Not-So-Safe Natal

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The city of Natal, “Christmas” in Portuguese, takes its name very seriously. There are still Christmas lights everywhere in the main street of Ponta Negra as well as a giant Christmas tree that lit up at night. It’s actually a landmark for locals—for me, it’s an easy way to remember where the Hiper Supermercado is.

After exploring Ponta Negra, we needed to see Natal. I had expected the big city to be less touristic than our nice beach suburb, a bit like Recife and Boa Viagem. But I was expecting something.

We got… pretty much nothing.

We jumped on a bus, passed several US-style malls and got off close to the city centre about twenty minutes later. “Let’s follow the signs to the tourist info and the beach,” I suggested. We didn’t have a map, but how hard could it be?

There was no shade and it was hot. The sidewalk wasn’t very stroller friendly and the streets were empty, the doors shut and the business closed.

“I hope we are going somewhere,” Feng muttered.

“There! Let’s check that!”

“Church?”

“No Mark, it’s not a… you know what? Maybe it is a church. Let’s see!”

“He’s gonna be disappointed,” Feng noted.

“He’ll get over it. I can’t push the stroller here anyway, he needs to walk.”

Feng and I both knew it was the tourist information building because we read signs. Mark doesn’t and the old building on top of the hill could have been a church.

Of course it wasn’t, and even Feng and I were disappointed because there was no useful map available. The UNESCO World Heritage site only housed an overpriced and tacky “craft market” for tourists. I guess tour buses stop here. We stopped to check out the view. Barbwires. Favelas. A nice bridge far far away.

Okay, maybe there wasn’t much to see in Natal. Maybe there was a reason why everybody was staying in Ponta Negra instead.

Still, we walked a few blocks but we quickly turned around because we were heading toward a rough neighborhood. Don’t ask me what the clues were—we just knew we weren’t supposed to be here.

Eventually we found our way to one of the city beaches. Nice beach, empty and fairly clean. Then we spotted the bluebottle jellyfishes, the same ones as in Australia. Okay, never mind. We walked to the other beach—that’s the great part of the coast, after a beach there is always another beach, then another one. We could have walked all the way back to Ponta Negra actually, but we didn’t since the area looked really tough.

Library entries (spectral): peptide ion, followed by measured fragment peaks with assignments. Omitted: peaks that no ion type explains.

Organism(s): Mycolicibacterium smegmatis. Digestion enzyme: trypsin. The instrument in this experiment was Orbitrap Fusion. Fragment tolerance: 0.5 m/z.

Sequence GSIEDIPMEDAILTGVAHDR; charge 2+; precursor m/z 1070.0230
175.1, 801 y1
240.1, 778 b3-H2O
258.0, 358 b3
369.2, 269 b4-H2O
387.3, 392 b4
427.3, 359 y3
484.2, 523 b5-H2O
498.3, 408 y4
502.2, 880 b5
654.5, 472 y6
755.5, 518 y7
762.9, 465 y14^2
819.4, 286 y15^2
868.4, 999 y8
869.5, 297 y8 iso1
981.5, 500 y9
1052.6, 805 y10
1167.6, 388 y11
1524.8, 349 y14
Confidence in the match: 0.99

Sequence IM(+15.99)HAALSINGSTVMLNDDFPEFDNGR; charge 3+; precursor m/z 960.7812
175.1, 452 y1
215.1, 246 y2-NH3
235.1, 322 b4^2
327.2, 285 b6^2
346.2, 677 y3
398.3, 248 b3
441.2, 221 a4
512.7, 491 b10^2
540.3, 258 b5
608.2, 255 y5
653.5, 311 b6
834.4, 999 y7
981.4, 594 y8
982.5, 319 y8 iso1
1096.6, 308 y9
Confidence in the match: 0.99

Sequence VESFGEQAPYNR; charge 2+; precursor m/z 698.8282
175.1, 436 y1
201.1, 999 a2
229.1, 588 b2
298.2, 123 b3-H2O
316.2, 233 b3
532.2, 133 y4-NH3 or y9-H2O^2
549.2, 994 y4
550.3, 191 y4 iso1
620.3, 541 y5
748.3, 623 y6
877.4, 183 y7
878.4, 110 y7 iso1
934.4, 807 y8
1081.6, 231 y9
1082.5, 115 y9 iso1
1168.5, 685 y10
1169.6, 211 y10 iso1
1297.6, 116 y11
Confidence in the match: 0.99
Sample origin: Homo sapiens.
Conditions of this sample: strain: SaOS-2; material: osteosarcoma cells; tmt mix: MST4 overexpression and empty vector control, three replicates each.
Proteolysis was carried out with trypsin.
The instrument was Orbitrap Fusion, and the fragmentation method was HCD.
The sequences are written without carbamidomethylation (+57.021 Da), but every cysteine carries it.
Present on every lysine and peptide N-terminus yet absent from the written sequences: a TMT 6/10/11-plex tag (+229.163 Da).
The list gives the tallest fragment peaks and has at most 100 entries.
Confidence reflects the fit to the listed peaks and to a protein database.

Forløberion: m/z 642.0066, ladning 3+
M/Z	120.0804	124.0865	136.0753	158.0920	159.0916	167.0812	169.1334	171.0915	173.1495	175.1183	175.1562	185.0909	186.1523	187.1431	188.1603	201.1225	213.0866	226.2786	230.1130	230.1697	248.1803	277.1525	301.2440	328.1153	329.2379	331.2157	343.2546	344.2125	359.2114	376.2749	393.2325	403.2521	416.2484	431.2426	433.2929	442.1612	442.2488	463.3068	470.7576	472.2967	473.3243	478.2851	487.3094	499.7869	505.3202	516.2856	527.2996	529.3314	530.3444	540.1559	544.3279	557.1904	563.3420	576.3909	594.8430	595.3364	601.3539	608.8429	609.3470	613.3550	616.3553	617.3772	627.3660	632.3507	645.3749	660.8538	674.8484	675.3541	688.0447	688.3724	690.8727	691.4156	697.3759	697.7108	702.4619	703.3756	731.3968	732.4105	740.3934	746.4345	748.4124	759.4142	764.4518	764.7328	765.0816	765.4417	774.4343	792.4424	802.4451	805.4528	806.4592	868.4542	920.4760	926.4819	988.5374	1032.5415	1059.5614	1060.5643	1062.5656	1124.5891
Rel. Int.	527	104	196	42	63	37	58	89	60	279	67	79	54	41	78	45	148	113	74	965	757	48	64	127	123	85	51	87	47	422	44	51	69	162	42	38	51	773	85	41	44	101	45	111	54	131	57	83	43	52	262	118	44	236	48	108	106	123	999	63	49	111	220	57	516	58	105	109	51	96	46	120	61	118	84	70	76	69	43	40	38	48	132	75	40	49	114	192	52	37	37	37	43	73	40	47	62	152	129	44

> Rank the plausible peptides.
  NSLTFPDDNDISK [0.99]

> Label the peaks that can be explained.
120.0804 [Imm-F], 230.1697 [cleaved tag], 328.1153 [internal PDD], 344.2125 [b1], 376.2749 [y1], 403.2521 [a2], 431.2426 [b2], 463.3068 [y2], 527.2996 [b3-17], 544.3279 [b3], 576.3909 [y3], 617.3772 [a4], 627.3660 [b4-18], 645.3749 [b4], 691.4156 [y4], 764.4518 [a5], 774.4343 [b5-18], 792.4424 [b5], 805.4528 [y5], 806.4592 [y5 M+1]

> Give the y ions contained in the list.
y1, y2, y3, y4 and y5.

“We need to get out of here,” I said after a while.

We did. Back to Ponta Negra. Back to the popular beach and the streets were you can walk without feeling like you are about to get into a peligrosa situation.

Natal? Meh. It’s funny, locals tend to think Recife is this super dangerous place but I didn’t get that “must get out of here now’ vibe over there. The streets were busy and chaotic but lively and people were friendly. Deserted Natal scared me more. Oh, I’ve just seen it’s on the list of the 50 most dangerous cities of 2014, by murder rate per 100,000 inhabitants. Ah. I knew it.

Streets of Natal

Streets of Natal

Natal license plate

Natal license plate

Natal

Natal

Natal

Natal

Natal

Natal

Natal

Natal

Praia do Meio in Natal

Praia do Meio in Natal

Jellysfish spotted!

Jellysfish spotted!

Praia do Meio in Natal

Praia do Meio in Natal

Praia do Meio in Natal

Praia do Meio in Natal

Mark's art

Mark’s art

Praia de Ponta Negra,

Praia de Ponta Negra,

Praia de Ponta Negra,

Praia de Ponta Negra,

Praia de Ponta Negra,

Praia de Ponta Negra,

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About Author

French woman in English Canada. World citizen, new mom, traveler, translator, writer and photographer. Looking for comrades to start a new revolution.

8 Comments

    • Well, for a start, nice locals warned us it wasn’t a great area 😆 Streets are deserted, bars on windows, garbage everywhere… And you just feel uneasy. I learned to trust my instinct.

  1. Nice to come to your blog and see that you are in Brazil! I’m Brazilian currently living in Belgium and I started to follow your blog some weeks ago. So many interesting things you write here.

    • Oi! Where are you from in Brazil? Any tips?

      I’m always curious to know what foreigners think of France, it’s funny when other people “analyze” your country, isn’t it!

  2. Oi!! Im from Fortaleza, not so far from Natal. All I can say about Brazil is: be aware everytime and everywhere. Its has been a while since I’ve been in Brazil for the last time and then I was so paranoic that nowadays I doubt if it is still a good idea to go there. Anyway, I’m happy to know that foreign people go there and still have a nice time. Enjoy it.

    • ótimo! So far, I feel pretty good in Brazil. People have been nice to us and patient with my Portunhol. We avoid rough areas… I’ve been there in 2002 and 2009 and I find the country is doing better. Better infrastructures, less people in the streets… it’s very subjective, of course. We haven’t met any foreigners yet but Argentinians. In fact, most people assume we are Argentinians by default and they “gracias” us 😆

      Eu realmente amei o nordeste. Tem um espírito único.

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